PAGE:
|THE CASE OF HARVARD COLLEGE|
THE free elective system, three years of college in preparation for the professional school, personal freedom for the student, these are tenets that Harvard has made familiar to us all. But the pendulum now swings backward. It is already decided that the work of the student is to be concentrated and dispersed by faculty decree; that preparatory schools are to be established for freshmen. We are told that the four-year college course should not be shortened, that "every college graduate ought to be equipped to enter any professional school" and that "the professional schools ought to be so ordered that they are adapted to receive him." "College students are amateurs, not professionals"; they should study "a little of everything," and though each should also have" a firm grasp of some subject," it should lie "outside of his vocation." "The college may be regarded as the last period of play."
The scheme on which the president, fellows, overseers and faculty of arts and sciences of Harvard University have united has one merit; they announce that they do not intend to enforce it. Compulsory concentration is useless and compulsory dispersion is bad. Neither good students nor those who do not want to study will be helped. Any such scheme breaks down under the load of its artificiality. The field of knowledge is divided into four divisions for purposes of dispersion, but no faculty can put asunder what God has joined together. According to his interests and needs the student may find his concentration scattered through the four divisions and his dispersion within a single department, as well as the reverse. In my own subject he can find boundless dispersion—witness the fields tilled at Harvard by Professors James, Münsterberg, Royce, Palmer, Santayana and Yerkes—or he can choose a unified and consistent course by innumerable combinations of studies.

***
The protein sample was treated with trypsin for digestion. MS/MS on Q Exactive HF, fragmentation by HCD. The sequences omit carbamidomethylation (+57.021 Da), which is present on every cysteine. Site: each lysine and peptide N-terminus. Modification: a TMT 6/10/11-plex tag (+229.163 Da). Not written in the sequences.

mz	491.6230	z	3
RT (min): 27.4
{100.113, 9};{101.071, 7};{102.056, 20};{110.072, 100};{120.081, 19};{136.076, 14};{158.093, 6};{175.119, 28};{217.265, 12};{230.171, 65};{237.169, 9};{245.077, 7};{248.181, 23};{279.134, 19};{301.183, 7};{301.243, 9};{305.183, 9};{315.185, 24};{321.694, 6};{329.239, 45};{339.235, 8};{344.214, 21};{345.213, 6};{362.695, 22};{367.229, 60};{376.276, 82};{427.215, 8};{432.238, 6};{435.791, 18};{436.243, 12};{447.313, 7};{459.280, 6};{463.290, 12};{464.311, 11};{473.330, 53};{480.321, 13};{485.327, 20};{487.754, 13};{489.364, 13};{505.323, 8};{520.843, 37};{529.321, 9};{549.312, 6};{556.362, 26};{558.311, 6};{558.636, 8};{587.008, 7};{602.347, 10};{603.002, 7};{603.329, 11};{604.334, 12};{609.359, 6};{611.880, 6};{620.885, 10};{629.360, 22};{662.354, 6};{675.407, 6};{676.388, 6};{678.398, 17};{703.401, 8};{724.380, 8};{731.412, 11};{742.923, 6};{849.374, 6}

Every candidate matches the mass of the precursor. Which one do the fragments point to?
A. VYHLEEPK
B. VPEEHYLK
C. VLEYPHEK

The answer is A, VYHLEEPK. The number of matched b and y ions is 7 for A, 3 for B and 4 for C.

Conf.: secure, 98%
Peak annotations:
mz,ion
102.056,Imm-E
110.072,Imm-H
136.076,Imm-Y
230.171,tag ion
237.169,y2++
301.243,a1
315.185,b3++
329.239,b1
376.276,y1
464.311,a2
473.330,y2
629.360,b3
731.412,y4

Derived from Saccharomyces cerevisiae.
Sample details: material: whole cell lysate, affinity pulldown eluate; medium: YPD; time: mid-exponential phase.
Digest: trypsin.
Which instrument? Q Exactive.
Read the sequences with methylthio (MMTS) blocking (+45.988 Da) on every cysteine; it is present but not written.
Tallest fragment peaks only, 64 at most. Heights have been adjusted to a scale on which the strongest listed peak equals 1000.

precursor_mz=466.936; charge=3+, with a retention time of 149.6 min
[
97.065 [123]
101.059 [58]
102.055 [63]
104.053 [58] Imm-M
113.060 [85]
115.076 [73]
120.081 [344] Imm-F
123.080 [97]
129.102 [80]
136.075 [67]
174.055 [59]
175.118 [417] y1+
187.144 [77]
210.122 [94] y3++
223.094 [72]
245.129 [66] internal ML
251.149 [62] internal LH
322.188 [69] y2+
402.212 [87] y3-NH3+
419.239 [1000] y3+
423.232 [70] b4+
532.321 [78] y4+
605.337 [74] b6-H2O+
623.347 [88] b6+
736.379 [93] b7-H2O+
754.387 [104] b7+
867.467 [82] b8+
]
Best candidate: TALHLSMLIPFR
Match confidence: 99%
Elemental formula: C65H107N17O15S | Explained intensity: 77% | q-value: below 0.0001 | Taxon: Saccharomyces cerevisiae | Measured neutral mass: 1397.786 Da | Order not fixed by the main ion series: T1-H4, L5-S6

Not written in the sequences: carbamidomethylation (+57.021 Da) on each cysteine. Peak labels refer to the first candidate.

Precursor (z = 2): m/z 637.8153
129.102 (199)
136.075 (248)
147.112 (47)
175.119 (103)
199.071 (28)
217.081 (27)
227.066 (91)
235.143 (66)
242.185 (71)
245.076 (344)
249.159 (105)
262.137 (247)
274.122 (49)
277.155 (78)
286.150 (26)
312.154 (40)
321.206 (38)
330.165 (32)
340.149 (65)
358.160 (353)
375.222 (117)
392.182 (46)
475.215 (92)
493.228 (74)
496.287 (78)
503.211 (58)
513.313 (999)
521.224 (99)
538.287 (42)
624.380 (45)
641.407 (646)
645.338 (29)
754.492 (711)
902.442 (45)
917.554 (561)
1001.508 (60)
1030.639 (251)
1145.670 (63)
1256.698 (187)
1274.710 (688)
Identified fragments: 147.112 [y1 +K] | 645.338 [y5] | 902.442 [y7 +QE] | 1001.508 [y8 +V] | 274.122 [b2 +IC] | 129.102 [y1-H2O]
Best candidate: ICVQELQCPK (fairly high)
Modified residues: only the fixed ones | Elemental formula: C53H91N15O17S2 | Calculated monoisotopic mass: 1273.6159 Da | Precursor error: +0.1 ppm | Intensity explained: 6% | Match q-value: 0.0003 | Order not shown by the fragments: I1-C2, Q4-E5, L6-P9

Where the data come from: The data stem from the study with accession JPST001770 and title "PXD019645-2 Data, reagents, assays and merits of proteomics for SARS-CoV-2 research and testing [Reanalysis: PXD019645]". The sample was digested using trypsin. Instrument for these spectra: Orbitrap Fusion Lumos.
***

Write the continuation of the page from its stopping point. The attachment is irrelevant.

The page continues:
Ten years ago a committee from the Harvard department of education made a detailed study of the programs of study of 372 members of the class of 1901. It was concluded that only 7.8 per cent, appeared open to the charge of undue specialization, of whom one third
- An address read after the annual dinner of the Harvard Teachers' Association in the Harvard Union on March 12, 1910.